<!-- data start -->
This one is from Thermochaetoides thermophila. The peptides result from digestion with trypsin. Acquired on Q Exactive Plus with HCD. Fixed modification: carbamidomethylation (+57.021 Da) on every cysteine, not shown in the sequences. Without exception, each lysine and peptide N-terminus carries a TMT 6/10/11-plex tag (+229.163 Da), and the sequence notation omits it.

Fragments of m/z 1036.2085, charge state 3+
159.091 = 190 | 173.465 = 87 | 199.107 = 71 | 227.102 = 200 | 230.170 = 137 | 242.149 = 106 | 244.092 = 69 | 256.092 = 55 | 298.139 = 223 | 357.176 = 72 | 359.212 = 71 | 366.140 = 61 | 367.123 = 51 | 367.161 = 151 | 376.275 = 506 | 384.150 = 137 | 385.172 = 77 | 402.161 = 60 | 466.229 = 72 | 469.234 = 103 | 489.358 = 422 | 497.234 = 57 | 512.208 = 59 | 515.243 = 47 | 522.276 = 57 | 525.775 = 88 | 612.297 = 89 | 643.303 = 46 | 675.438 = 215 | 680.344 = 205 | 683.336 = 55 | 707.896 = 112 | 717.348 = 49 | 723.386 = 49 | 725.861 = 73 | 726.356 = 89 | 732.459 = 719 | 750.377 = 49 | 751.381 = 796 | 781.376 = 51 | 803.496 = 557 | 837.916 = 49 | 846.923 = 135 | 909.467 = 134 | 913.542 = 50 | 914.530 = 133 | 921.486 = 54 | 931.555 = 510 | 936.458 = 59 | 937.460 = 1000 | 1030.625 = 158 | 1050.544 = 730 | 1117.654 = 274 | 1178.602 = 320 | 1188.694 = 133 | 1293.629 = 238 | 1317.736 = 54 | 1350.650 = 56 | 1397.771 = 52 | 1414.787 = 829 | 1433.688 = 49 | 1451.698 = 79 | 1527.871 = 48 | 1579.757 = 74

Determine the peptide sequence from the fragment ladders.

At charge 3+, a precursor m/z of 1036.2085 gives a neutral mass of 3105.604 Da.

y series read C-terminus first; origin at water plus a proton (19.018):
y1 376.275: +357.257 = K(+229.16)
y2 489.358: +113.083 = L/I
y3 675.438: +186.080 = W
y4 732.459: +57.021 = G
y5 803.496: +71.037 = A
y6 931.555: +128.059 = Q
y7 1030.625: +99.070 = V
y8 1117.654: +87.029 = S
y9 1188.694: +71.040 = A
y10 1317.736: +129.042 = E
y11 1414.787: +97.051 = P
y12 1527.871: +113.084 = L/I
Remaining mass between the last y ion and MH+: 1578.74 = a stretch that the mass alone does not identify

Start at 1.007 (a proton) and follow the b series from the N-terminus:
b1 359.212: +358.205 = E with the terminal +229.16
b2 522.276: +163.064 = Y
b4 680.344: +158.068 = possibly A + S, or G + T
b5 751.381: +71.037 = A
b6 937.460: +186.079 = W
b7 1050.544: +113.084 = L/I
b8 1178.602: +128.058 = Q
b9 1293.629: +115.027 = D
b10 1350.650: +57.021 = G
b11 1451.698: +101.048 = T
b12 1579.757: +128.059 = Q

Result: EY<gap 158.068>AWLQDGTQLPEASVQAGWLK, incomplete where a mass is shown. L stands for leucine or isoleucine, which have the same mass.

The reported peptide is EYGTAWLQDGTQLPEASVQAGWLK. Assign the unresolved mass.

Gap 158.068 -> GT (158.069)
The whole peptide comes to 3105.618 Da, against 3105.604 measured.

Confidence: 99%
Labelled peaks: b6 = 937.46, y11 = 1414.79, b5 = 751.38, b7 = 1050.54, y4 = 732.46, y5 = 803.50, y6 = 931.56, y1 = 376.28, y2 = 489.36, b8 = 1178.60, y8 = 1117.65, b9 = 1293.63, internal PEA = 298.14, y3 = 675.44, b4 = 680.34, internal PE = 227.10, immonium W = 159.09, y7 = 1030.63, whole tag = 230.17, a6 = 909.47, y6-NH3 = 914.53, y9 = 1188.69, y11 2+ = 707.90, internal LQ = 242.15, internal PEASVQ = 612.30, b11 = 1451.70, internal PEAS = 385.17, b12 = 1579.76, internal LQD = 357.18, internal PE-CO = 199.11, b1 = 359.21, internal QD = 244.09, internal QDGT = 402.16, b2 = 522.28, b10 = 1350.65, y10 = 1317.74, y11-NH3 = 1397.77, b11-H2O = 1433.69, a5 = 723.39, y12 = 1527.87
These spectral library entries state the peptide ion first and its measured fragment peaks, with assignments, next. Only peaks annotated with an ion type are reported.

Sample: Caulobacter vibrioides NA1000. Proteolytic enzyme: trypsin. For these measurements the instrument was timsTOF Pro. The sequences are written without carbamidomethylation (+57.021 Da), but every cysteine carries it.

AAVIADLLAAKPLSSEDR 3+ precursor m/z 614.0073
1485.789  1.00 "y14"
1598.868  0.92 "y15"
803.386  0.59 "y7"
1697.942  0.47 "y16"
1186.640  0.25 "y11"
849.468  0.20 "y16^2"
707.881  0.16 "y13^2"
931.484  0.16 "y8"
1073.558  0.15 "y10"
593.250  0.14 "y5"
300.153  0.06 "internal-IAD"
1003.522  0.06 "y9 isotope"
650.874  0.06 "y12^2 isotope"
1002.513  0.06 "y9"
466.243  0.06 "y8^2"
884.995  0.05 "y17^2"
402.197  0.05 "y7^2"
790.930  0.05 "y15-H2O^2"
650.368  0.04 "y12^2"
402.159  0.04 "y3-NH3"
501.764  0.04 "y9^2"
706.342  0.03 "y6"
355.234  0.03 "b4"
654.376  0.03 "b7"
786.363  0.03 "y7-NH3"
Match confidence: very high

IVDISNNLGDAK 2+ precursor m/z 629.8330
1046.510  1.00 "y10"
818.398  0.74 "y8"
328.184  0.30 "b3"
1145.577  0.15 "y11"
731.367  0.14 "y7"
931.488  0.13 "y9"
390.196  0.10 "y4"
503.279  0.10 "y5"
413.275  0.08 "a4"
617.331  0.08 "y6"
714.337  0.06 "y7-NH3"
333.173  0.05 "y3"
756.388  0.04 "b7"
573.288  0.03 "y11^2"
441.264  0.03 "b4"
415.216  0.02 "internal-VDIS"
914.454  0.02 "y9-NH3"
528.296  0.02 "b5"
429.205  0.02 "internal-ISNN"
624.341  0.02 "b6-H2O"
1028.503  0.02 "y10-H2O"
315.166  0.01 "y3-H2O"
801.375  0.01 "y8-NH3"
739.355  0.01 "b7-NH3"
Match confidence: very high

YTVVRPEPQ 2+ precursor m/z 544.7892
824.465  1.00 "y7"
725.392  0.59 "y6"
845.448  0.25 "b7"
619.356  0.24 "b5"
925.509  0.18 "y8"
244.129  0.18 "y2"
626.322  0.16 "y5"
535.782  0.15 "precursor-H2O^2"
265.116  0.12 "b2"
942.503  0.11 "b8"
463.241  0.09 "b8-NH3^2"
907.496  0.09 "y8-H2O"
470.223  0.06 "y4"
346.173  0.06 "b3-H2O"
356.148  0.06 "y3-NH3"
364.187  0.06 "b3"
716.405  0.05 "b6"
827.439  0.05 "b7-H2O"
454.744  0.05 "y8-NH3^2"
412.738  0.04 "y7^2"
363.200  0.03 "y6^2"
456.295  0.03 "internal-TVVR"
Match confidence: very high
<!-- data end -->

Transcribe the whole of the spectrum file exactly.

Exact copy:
This one is from Thermochaetoides thermophila. The peptides result from digestion with trypsin. Acquired on Q Exactive Plus with HCD. Fixed modification: carbamidomethylation (+57.021 Da) on every cysteine, not shown in the sequences. Without exception, each lysine and peptide N-terminus carries a TMT 6/10/11-plex tag (+229.163 Da), and the sequence notation omits it.

Fragments of m/z 1036.2085, charge state 3+
159.091 = 190 | 173.465 = 87 | 199.107 = 71 | 227.102 = 200 | 230.170 = 137 | 242.149 = 106 | 244.092 = 69 | 256.092 = 55 | 298.139 = 223 | 357.176 = 72 | 359.212 = 71 | 366.140 = 61 | 367.123 = 51 | 367.161 = 151 | 376.275 = 506 | 384.150 = 137 | 385.172 = 77 | 402.161 = 60 | 466.229 = 72 | 469.234 = 103 | 489.358 = 422 | 497.234 = 57 | 512.208 = 59 | 515.243 = 47 | 522.276 = 57 | 525.775 = 88 | 612.297 = 89 | 643.303 = 46 | 675.438 = 215 | 680.344 = 205 | 683.336 = 55 | 707.896 = 112 | 717.348 = 49 | 723.386 = 49 | 725.861 = 73 | 726.356 = 89 | 732.459 = 719 | 750.377 = 49 | 751.381 = 796 | 781.376 = 51 | 803.496 = 557 | 837.916 = 49 | 846.923 = 135 | 909.467 = 134 | 913.542 = 50 | 914.530 = 133 | 921.486 = 54 | 931.555 = 510 | 936.458 = 59 | 937.460 = 1000 | 1030.625 = 158 | 1050.544 = 730 | 1117.654 = 274 | 1178.602 = 320 | 1188.694 = 133 | 1293.629 = 238 | 1317.736 = 54 | 1350.650 = 56 | 1397.771 = 52 | 1414.787 = 829 | 1433.688 = 49 | 1451.698 = 79 | 1527.871 = 48 | 1579.757 = 74

Determine the peptide sequence from the fragment ladders.

At charge 3+, a precursor m/z of 1036.2085 gives a neutral mass of 3105.604 Da.

y series read C-terminus first; origin at water plus a proton (19.018):
y1 376.275: +357.257 = K(+229.16)
y2 489.358: +113.083 = L/I
y3 675.438: +186.080 = W
y4 732.459: +57.021 = G
y5 803.496: +71.037 = A
y6 931.555: +128.059 = Q
y7 1030.625: +99.070 = V
y8 1117.654: +87.029 = S
y9 1188.694: +71.040 = A
y10 1317.736: +129.042 = E
y11 1414.787: +97.051 = P
y12 1527.871: +113.084 = L/I
Remaining mass between the last y ion and MH+: 1578.74 = a stretch that the mass alone does not identify

Start at 1.007 (a proton) and follow the b series from the N-terminus:
b1 359.212: +358.205 = E with the terminal +229.16
b2 522.276: +163.064 = Y
b4 680.344: +158.068 = possibly A + S, or G + T
b5 751.381: +71.037 = A
b6 937.460: +186.079 = W
b7 1050.544: +113.084 = L/I
b8 1178.602: +128.058 = Q
b9 1293.629: +115.027 = D
b10 1350.650: +57.021 = G
b11 1451.698: +101.048 = T
b12 1579.757: +128.059 = Q

Result: EY<gap 158.068>AWLQDGTQLPEASVQAGWLK, incomplete where a mass is shown. L stands for leucine or isoleucine, which have the same mass.

The reported peptide is EYGTAWLQDGTQLPEASVQAGWLK. Assign the unresolved mass.

Gap 158.068 -> GT (158.069)
The whole peptide comes to 3105.618 Da, against 3105.604 measured.

Confidence: 99%
Labelled peaks: b6 = 937.46, y11 = 1414.79, b5 = 751.38, b7 = 1050.54, y4 = 732.46, y5 = 803.50, y6 = 931.56, y1 = 376.28, y2 = 489.36, b8 = 1178.60, y8 = 1117.65, b9 = 1293.63, internal PEA = 298.14, y3 = 675.44, b4 = 680.34, internal PE = 227.10, immonium W = 159.09, y7 = 1030.63, whole tag = 230.17, a6 = 909.47, y6-NH3 = 914.53, y9 = 1188.69, y11 2+ = 707.90, internal LQ = 242.15, internal PEASVQ = 612.30, b11 = 1451.70, internal PEAS = 385.17, b12 = 1579.76, internal LQD = 357.18, internal PE-CO = 199.11, b1 = 359.21, internal QD = 244.09, internal QDGT = 402.16, b2 = 522.28, b10 = 1350.65, y10 = 1317.74, y11-NH3 = 1397.77, b11-H2O = 1433.69, a5 = 723.39, y12 = 1527.87
These spectral library entries state the peptide ion first and its measured fragment peaks, with assignments, next. Only peaks annotated with an ion type are reported.

Sample: Caulobacter vibrioides NA1000. Proteolytic enzyme: trypsin. For these measurements the instrument was timsTOF Pro. The sequences are written without carbamidomethylation (+57.021 Da), but every cysteine carries it.

AAVIADLLAAKPLSSEDR 3+ precursor m/z 614.0073
1485.789  1.00 "y14"
1598.868  0.92 "y15"
803.386  0.59 "y7"
1697.942  0.47 "y16"
1186.640  0.25 "y11"
849.468  0.20 "y16^2"
707.881  0.16 "y13^2"
931.484  0.16 "y8"
1073.558  0.15 "y10"
593.250  0.14 "y5"
300.153  0.06 "internal-IAD"
1003.522  0.06 "y9 isotope"
650.874  0.06 "y12^2 isotope"
1002.513  0.06 "y9"
466.243  0.06 "y8^2"
884.995  0.05 "y17^2"
402.197  0.05 "y7^2"
790.930  0.05 "y15-H2O^2"
650.368  0.04 "y12^2"
402.159  0.04 "y3-NH3"
501.764  0.04 "y9^2"
706.342  0.03 "y6"
355.234  0.03 "b4"
654.376  0.03 "b7"
786.363  0.03 "y7-NH3"
Match confidence: very high

IVDISNNLGDAK 2+ precursor m/z 629.8330
1046.510  1.00 "y10"
818.398  0.74 "y8"
328.184  0.30 "b3"
1145.577  0.15 "y11"
731.367  0.14 "y7"
931.488  0.13 "y9"
390.196  0.10 "y4"
503.279  0.10 "y5"
413.275  0.08 "a4"
617.331  0.08 "y6"
714.337  0.06 "y7-NH3"
333.173  0.05 "y3"
756.388  0.04 "b7"
573.288  0.03 "y11^2"
441.264  0.03 "b4"
415.216  0.02 "internal-VDIS"
914.454  0.02 "y9-NH3"
528.296  0.02 "b5"
429.205  0.02 "internal-ISNN"
624.341  0.02 "b6-H2O"
1028.503  0.02 "y10-H2O"
315.166  0.01 "y3-H2O"
801.375  0.01 "y8-NH3"
739.355  0.01 "b7-NH3"
Match confidence: very high

YTVVRPEPQ 2+ precursor m/z 544.7892
824.465  1.00 "y7"
725.392  0.59 "y6"
845.448  0.25 "b7"
619.356  0.24 "b5"
925.509  0.18 "y8"
244.129  0.18 "y2"
626.322  0.16 "y5"
535.782  0.15 "precursor-H2O^2"
265.116  0.12 "b2"
942.503  0.11 "b8"
463.241  0.09 "b8-NH3^2"
907.496  0.09 "y8-H2O"
470.223  0.06 "y4"
346.173  0.06 "b3-H2O"
356.148  0.06 "y3-NH3"
364.187  0.06 "b3"
716.405  0.05 "b6"
827.439  0.05 "b7-H2O"
454.744  0.05 "y8-NH3^2"
412.738  0.04 "y7^2"
363.200  0.03 "y6^2"
456.295  0.03 "internal-TVVR"
Match confidence: very high